It was suggested that the accuracy of non-symbolic magnitude comparison skills was affected by visual properties of stimulus such as cumulative (surface) area (the sum of areas of all dots of one colour), convex hull area (the smallest area that included all dots of one colour) or density (e.g., Gebuis, Reynvoet, 2012a; Gilmore et al., 2011). Some authors proposed that comparison of sets of dots can be done based on comparison of several visual properties (Gebuis, Reynvoet, 2012c). Leibovich and Henik (2013) claimed that it is physically impossible to study discrete magnitudes in isolation from continuous visual properties. They suggested that it was the inseparable process of estimation of numerosity that involved estimation of continuous physical features (e.g., cumulative area or size of objects) and discrete properties (number of objects). Moreover, they suggested that in real life situation the information about visual properties alone was enough to accurately discriminate numerosities (Leibovich & Henik, 2013).
In order to confirm the effect of visual properties on accuracy of comparison of two sets of dots researchers manipulated different visual properties and identified two types of trials. The first type was congruent trials where visual properties positively correlated with magnitude. In these trials, for example, the set which contained more dots had a larger cumulative area or convex hull. The second type was incongruent trials where magnitude negatively correlated with visual properties. In this type, the set which contained more dots had a smaller cumulative area (e.g., Clayton, Gilmore & Inglis, 2015; Gilmore et al., 2016; Gebuis & Reynvoet, 2012b).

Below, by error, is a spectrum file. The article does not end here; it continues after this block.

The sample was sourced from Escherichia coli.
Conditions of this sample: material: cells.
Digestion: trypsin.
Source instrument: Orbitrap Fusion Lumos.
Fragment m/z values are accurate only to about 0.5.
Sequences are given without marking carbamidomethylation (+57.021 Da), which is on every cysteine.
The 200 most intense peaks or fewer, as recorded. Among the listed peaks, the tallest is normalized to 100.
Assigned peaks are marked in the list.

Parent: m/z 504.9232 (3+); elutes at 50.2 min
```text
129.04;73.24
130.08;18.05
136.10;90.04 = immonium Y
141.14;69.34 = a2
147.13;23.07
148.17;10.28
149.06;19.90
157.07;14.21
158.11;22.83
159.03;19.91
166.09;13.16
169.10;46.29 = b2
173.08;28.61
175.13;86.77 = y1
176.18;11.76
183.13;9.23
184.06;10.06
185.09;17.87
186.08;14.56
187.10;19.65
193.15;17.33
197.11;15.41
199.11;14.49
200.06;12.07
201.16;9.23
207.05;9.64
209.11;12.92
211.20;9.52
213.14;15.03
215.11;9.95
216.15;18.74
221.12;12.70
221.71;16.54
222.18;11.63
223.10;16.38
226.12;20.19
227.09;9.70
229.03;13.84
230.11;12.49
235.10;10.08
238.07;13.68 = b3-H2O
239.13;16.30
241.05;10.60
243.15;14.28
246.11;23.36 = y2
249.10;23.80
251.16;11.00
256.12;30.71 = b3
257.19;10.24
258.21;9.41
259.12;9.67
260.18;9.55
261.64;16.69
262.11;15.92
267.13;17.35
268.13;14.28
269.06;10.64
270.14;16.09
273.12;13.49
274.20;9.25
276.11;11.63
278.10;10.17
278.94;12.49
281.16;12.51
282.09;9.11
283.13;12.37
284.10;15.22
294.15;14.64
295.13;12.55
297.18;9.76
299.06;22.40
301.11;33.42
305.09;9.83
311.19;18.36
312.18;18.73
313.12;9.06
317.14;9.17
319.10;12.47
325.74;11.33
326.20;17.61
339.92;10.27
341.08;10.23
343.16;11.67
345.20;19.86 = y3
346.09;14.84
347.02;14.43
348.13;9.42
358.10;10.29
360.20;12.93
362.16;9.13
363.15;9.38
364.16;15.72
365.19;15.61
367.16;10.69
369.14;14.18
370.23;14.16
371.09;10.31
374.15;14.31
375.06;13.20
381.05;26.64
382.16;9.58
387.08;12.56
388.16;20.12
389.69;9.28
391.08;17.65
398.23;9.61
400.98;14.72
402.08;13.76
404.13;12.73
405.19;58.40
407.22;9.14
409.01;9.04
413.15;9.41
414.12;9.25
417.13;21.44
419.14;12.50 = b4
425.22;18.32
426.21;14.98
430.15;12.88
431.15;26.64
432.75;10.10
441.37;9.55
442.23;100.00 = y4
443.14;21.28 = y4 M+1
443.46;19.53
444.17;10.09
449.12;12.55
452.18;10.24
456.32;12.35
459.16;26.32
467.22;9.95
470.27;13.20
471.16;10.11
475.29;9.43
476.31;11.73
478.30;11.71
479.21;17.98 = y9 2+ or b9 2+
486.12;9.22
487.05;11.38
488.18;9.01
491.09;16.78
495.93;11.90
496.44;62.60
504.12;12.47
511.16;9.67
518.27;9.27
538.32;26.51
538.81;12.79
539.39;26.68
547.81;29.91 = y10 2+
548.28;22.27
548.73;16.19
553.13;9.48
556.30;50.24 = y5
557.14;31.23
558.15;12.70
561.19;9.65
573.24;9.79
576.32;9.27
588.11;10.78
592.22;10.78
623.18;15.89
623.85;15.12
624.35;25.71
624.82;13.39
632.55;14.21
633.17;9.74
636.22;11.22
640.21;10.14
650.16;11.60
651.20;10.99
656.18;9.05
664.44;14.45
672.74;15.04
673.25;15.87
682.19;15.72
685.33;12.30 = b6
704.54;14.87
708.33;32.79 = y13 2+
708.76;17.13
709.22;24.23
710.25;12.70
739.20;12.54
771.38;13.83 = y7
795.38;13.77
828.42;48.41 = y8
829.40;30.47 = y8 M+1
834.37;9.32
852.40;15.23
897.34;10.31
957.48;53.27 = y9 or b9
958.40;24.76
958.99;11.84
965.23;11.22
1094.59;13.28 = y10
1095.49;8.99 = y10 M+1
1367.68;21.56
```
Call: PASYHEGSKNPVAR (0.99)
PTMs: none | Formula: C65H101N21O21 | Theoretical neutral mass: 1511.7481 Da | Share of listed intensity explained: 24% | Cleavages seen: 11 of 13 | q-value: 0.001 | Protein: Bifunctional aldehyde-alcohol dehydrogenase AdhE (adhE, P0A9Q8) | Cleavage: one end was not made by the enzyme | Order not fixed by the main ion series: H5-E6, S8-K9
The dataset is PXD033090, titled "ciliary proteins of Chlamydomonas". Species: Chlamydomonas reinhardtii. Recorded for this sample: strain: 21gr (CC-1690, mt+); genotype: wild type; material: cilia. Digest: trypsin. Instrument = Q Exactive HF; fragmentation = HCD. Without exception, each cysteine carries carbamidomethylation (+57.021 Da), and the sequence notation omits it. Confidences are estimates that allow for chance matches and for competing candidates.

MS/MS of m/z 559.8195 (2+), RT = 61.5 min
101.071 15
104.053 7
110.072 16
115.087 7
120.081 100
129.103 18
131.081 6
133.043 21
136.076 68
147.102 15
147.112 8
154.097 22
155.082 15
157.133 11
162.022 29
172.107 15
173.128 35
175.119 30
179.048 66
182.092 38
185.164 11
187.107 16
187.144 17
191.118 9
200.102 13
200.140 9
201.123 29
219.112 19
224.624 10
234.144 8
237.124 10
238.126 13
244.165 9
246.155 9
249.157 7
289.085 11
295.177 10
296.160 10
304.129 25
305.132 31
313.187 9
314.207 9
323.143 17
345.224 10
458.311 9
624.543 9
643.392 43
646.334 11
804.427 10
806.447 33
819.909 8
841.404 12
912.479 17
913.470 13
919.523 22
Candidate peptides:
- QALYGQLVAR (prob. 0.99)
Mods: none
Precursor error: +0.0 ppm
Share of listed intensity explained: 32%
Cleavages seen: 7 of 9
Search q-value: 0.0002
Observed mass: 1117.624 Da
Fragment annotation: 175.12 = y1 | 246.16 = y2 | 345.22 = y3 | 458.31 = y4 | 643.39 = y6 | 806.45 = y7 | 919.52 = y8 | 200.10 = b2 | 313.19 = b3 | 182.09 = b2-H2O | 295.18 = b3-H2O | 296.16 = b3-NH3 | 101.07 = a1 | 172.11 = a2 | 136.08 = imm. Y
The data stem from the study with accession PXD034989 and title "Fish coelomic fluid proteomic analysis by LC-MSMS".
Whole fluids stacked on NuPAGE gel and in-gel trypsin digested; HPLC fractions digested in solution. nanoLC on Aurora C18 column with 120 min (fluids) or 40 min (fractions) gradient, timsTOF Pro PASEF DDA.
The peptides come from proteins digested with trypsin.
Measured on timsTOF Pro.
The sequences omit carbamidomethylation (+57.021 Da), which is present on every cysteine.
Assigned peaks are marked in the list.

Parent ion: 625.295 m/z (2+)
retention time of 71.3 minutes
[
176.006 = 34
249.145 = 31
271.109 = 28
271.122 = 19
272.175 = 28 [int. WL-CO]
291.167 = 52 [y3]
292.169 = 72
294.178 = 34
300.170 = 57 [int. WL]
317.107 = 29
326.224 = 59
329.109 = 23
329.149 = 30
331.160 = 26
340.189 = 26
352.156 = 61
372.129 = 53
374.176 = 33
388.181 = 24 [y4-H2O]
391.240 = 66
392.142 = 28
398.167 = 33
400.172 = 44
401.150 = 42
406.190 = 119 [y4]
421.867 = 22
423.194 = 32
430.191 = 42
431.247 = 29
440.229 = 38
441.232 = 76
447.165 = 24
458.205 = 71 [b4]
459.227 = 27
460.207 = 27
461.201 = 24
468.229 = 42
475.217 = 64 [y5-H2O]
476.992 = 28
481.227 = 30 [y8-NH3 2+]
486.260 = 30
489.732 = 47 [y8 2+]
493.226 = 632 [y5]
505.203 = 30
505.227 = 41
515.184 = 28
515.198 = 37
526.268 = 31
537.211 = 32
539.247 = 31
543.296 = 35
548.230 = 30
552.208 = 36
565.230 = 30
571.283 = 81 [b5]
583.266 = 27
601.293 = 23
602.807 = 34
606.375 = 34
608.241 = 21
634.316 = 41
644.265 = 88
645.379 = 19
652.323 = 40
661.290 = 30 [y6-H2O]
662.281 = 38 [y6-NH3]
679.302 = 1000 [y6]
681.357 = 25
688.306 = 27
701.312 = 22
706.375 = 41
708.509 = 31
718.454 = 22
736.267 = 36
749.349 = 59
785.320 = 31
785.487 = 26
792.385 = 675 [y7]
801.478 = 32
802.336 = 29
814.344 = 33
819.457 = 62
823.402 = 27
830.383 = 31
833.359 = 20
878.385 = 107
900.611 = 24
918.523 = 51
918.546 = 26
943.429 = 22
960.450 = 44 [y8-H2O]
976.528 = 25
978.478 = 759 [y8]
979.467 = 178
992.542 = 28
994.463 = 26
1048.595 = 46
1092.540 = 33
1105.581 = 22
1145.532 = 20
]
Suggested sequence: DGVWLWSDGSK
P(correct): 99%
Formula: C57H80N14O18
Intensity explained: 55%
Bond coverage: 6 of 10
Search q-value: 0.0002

It was supposed that if visual properties did not affect numerical judgments, there were no differences in accuracy between congruent and incongruent trials. Meanwhile, it was demonstrated that accuracy of comparison was higher and reaction time was faster in congruent trials than in incongruent (congruency effect) (e.g., Szucs et al., 2013; Gebuis & Reynvoet, 2012a; 2012b). Congruency effect was supposed to confirm that numerosity judgmentsare based on estimation of visual properties of stimulus (Gebuis & Reynvoet, 2012a). In early studies of congruency effect only one visual feature was controlled, for example surface area or size of objects. Particularly, Hurewitz, Gelman and Schnitze (2006) demonstrated that participants tended to identify the set as larger in case it contained dots with larger diameters or larger surface area.
Later studies demonstrated that participants comparing two sets of dots might take into account several visual properties that sometimes provided contradictory information (Gebuis & Reynvoet, 2011). For example, there existed trials where cumulative area positively correlated with numerosity whereas convex hull negatively correlated with numerosity. It was demonstrated that the way of controlling visual properties of stimulus affects the accuracy of non-symbolic discrimination (Clayton, Gilmore & Inglis, 2015; Szucs et al., 2013). Under the conditions of several visual properties were controlled for (e.g., convex hull and surface area) the accuracy of comparison was lower than in in case with only one visual property was controlled for (Clayton, Gilmore & Inglis, 2015; Smets et al., 2016).